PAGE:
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Opening up to love.

I am not a particularly fearful person. I am not afraid of the dark. I am not afraid of dogs, not even big ones. I have never been afraid of blood and hardly--except for the first time--of plunging my lancet through a patient's skin so I could perform the surgery that seemed necessary. Nor was I afraid of venturing, by myself, to another continent, or of living and sleeping alone without security bars in a house in South Africa.

But this last year has made me recognize that I have other fears, which are no less important and probably much more fundamental. Fundamental because they block the establishment of real human relationships. They erect barriers between me and the people around me which are hard to Cross. They have made it difficult for me to feel close to my family or to my colleagues, to be part of a group, of my class at school, of society in my region.

Like many of us in Europe--perhaps because of our `enlightened' education or feelings of superiority or pride--I have been afraid of revealing my deepest feelings. Until recently, it was impossible for me to admit, even deep down, how much I need both to be able to give love to someone else and to dare to receive it; how much I need to take the risk of stepping out on this fragile wind- and storm-tossed bridge, where the thin ropes could break and throw me into the void and the unknown.

This fear--which comes, almost literally, from my guts, and has the power to freeze me--is beginning to melt, little by little. It has taken years of the African sun and warmth to start the thaw. It has taken years for me to dare to use my talents, but also to stop trying to hide my mistakes, my flaws or my inadequacies. And bit by bit, the Almighty Creator has shown me how to unpeel the protective spines around the artichoke of my heart, the spines of taboos, rules and judgements. They have fallen away as my encounter with my African friends has become deeper and deeper, as I learn to love them by seeking to accompany them through their journey of liberation. And as I have slowly begun to understand--after many years--the destructive effect of apartheid and our Western `knowing best'. And as I begin to let myself really cry out at their sufferings, like those in Rwanda, to lie awake because my friend who has been tortured cannot sleep or because he is poor and destitute.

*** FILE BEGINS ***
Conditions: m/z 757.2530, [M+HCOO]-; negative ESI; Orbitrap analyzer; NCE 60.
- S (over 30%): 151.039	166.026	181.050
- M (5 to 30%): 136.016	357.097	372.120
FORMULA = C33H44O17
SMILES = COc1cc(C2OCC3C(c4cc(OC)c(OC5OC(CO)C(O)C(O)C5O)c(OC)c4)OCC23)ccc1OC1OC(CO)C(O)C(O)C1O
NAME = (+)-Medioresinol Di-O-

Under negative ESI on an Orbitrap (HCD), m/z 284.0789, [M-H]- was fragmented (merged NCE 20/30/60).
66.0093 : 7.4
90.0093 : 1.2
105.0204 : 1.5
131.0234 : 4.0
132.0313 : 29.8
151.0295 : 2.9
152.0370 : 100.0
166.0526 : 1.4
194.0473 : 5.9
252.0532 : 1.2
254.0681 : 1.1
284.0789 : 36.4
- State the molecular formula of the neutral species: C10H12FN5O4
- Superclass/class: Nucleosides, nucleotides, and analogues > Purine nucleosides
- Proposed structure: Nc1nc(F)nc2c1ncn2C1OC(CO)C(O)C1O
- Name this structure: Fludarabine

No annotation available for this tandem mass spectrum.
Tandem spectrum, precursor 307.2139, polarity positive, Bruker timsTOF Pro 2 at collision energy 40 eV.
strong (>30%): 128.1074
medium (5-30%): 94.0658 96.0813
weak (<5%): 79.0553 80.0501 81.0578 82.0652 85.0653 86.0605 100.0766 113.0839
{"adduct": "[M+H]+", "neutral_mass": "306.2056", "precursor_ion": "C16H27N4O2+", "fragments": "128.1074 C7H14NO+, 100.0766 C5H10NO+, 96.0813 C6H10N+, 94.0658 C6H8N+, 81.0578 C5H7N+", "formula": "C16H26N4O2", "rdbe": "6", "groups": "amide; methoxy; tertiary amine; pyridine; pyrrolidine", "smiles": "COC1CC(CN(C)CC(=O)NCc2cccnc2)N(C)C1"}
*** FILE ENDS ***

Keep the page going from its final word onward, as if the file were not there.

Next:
And suddenly, I am beginning to understand a little more of Jesus's love for the lepers, ostracized by society as Aids victims are today, and for the adulterous woman, the rich young man and the hardworking fishermen.

And I am in the process of discovering the great unconditional love of God, whom I can trust without condition; the love which lets us go because of his infinite respect for us. I must love those who are dear to me in such a way that they feel that they are also completely free, just as God, the Lord of the Universe, of heaven and of earth, leaves me free. In this love, there is suffering and joy, but fear no longer has the victory and cannot paralyse me any more.
COPYRIGHT 2001 For A Change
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Copyright 2001, Gale Group. All rights reserved. Gale Group is a Thomson Corporation Company.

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Author:Garin, Christiane
Publication:For A Change
Date:Oct 1, 2001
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